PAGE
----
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Open Access Highly Accessed Case report

Extramedullary hematopoiesis in a case of benign mixed mammary tumor in a female dog: cytological and histopathological assessment

Fabrizio Grandi1*, Marcia M Colodel1, Lidianne N Monteiro1, João Rafael VP Leão2 and Noeme S Rocha1

Author Affiliations

1 Department of Clinical Veterinary Medicine, School of Veterinary Medicine and Animal Science - FMVZ, Univ. Estadual Paulista - UNESP, Botucatu, São Paulo, Brazil

2 Department of Animal Reproduction and Veterinary Radiology - FMVZ, School of Veterinary Medicine and Animal Science - FMVZ, Univ. Estadual Paulista - UNESP, Botucatu, São Paulo, Brazil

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BMC Veterinary Research 2010, 6:45  doi:10.1186/1746-6148-6-45

Published: 16 September 2010



Extramedullary hematopoiesis (EMH) is defined as the presence of hematopoietic stem cells such as erythroid and myeloid lineage plus megakaryocytes in extramedullary sites like liver, spleen and lymph nodes and is usually associated with either bone marrow or hematological disorders. Mammary EMH is a rare condition either in human and veterinary medicine and can be associated with benign mixed mammary tumors, similarly to that described in this case.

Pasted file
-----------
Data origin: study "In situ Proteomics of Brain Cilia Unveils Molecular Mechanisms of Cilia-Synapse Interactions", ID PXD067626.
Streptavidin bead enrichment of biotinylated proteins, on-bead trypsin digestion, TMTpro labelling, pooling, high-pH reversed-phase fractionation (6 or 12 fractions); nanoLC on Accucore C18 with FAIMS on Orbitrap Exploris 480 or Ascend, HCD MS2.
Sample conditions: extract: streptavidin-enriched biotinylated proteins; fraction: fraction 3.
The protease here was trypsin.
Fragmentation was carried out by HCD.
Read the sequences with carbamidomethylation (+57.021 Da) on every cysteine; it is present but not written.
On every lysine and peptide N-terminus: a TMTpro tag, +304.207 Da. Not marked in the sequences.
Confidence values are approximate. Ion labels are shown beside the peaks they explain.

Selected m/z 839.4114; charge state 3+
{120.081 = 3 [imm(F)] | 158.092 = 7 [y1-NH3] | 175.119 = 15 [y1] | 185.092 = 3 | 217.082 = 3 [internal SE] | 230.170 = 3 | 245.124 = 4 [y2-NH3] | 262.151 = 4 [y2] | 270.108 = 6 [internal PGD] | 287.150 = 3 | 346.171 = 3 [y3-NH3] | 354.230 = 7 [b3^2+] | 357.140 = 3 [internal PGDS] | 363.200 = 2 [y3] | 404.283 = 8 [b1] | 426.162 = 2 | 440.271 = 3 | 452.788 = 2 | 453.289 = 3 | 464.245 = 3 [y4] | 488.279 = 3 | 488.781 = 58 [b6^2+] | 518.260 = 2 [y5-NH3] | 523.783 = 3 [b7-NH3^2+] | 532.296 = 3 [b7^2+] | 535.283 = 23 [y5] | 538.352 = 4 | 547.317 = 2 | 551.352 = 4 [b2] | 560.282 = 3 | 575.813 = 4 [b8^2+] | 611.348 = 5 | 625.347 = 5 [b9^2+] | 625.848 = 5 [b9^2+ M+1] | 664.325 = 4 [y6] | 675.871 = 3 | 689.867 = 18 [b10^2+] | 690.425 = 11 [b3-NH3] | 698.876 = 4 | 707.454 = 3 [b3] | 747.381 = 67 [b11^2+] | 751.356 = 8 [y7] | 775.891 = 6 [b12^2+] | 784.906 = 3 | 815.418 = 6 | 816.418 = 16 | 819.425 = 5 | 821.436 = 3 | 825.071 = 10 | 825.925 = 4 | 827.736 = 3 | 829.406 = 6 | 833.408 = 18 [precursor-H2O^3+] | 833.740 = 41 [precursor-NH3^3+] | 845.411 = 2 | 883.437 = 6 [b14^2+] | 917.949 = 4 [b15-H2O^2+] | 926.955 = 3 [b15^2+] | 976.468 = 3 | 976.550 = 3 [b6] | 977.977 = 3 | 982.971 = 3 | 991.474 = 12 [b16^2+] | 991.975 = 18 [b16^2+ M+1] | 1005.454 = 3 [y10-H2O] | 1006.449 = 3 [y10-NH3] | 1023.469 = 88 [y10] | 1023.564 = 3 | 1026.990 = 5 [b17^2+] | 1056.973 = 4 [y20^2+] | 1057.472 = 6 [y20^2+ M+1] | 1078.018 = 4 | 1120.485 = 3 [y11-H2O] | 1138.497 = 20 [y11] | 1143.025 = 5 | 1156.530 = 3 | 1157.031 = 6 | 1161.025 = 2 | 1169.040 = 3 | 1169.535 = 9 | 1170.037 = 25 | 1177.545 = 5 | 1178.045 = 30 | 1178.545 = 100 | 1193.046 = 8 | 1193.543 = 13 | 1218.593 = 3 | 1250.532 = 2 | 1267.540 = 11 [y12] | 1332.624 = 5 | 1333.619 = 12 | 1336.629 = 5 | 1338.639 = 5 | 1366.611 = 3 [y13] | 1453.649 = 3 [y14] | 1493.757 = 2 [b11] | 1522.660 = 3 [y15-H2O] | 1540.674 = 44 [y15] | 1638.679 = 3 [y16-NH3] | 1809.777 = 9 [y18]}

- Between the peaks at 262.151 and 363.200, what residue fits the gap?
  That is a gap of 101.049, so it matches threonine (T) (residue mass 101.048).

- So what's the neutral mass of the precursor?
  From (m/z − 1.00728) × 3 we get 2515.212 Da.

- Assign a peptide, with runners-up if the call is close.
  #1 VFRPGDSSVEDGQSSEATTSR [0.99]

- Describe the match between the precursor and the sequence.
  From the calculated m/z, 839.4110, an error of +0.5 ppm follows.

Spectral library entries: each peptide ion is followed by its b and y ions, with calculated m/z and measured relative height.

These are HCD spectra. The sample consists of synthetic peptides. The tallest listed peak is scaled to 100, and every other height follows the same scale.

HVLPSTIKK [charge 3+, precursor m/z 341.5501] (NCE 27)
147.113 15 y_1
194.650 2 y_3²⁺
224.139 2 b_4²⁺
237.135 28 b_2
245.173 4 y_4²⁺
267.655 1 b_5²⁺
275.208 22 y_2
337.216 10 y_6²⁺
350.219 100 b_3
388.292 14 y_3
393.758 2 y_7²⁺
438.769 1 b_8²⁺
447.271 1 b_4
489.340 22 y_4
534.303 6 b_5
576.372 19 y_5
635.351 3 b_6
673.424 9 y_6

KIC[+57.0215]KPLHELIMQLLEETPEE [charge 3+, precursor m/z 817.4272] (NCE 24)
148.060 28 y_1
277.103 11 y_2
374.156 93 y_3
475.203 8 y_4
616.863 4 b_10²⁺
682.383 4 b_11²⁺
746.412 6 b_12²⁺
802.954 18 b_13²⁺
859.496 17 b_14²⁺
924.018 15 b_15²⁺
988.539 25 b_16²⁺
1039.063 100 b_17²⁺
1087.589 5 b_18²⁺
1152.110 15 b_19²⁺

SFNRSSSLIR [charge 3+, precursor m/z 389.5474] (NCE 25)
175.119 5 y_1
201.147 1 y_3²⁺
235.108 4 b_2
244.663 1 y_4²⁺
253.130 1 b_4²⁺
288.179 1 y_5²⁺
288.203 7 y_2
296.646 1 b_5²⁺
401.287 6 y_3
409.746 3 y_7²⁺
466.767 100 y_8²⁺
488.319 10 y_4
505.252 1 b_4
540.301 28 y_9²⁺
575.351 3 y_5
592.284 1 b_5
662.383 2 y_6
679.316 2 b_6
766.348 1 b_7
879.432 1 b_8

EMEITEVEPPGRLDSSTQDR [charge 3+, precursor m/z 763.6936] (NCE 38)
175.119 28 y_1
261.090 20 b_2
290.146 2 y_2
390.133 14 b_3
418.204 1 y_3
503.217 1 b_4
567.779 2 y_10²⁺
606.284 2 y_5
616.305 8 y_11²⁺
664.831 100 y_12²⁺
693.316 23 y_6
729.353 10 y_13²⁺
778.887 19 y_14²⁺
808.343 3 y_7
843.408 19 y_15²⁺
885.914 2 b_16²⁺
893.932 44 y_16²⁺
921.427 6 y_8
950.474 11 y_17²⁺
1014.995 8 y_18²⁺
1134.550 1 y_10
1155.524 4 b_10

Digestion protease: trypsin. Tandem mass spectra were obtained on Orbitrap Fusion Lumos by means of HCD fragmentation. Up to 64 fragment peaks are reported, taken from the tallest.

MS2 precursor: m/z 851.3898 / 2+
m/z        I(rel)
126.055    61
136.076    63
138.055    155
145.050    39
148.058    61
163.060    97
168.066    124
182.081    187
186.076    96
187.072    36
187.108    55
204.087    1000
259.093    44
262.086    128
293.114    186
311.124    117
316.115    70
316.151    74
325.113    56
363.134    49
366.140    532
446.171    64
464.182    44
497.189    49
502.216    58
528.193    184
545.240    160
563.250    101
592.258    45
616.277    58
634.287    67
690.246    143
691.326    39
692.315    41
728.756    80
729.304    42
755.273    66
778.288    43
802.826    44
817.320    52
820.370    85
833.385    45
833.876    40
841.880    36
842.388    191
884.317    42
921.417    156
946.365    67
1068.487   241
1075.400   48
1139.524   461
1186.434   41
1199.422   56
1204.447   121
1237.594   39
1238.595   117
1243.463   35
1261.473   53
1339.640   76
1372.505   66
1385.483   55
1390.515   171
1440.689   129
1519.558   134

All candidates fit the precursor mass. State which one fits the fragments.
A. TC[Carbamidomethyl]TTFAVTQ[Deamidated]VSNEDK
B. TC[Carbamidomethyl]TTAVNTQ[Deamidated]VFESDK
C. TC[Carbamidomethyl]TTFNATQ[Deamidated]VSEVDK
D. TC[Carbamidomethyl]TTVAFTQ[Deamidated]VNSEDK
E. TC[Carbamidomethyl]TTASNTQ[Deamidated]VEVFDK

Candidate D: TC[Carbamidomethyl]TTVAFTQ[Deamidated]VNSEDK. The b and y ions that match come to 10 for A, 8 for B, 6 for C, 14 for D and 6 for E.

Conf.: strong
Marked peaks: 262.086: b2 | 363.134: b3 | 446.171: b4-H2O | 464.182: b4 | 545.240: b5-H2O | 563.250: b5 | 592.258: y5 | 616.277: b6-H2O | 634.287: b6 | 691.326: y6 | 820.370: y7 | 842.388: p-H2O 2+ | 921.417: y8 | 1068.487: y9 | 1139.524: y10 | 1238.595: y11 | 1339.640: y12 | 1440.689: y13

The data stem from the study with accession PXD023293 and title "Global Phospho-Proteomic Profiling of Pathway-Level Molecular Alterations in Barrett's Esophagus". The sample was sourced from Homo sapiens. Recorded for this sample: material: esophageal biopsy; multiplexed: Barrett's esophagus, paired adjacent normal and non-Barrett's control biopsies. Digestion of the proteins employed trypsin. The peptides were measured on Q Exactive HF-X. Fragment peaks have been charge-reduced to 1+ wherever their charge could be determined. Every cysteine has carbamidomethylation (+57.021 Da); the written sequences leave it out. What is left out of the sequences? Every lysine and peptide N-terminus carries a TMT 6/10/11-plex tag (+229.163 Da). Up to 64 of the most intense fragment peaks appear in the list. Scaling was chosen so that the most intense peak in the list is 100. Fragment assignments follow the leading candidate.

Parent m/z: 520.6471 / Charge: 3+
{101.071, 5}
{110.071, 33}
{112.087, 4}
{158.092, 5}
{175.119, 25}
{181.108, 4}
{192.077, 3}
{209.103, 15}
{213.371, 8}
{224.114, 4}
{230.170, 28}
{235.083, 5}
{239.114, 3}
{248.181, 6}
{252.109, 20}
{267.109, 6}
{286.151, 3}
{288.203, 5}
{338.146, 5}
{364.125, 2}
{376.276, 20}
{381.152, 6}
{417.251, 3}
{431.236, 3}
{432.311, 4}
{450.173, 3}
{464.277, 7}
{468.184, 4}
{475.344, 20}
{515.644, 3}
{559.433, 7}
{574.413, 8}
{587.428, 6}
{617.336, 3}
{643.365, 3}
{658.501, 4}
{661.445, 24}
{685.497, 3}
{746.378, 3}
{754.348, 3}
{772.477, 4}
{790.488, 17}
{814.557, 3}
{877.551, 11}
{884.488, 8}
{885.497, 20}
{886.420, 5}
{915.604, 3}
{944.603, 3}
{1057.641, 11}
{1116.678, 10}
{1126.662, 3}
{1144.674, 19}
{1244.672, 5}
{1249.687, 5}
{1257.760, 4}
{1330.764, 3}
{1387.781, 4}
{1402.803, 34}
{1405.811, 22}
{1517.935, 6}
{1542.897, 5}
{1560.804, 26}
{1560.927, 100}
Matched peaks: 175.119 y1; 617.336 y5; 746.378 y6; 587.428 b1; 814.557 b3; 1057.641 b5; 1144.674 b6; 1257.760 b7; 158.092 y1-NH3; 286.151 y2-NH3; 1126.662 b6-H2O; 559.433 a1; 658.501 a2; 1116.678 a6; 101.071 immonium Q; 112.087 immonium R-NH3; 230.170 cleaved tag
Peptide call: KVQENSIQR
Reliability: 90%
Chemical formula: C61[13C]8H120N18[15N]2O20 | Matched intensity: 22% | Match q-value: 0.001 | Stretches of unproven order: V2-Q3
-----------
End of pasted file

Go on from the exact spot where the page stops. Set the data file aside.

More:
Case presentation

Hematopoietic stem cells were found in a benign mixed mammary tumor of a 7-year-old female mongrel dog that presents a nodule in the left inguinal mammary gland. The patient did not have any hematological abnormalities. Cytological evaluation demonstrated two distinct cell populations, composed of either epithelial or mesenchymal cells, sometimes associated with a fibrillar acidophilic matrix, apart from megakaryocytes, osteoclasts, metarubricytes, prorubricytes, rubricytes, rubriblasts, promyelocytes, myeloblasts. Histological examination confirmed the presence of an active hematopoietic bone marrow within the bone tissue of a benign mammary mixed tumor.


EMH is a rare condition described in veterinary medicine that can be associated with mammary mixed tumors. It's detection can be associated with several neoplastic and non-neoplastic mammary lesions, i.e. osteosarcomas, mixed tumors and bone metaplasia.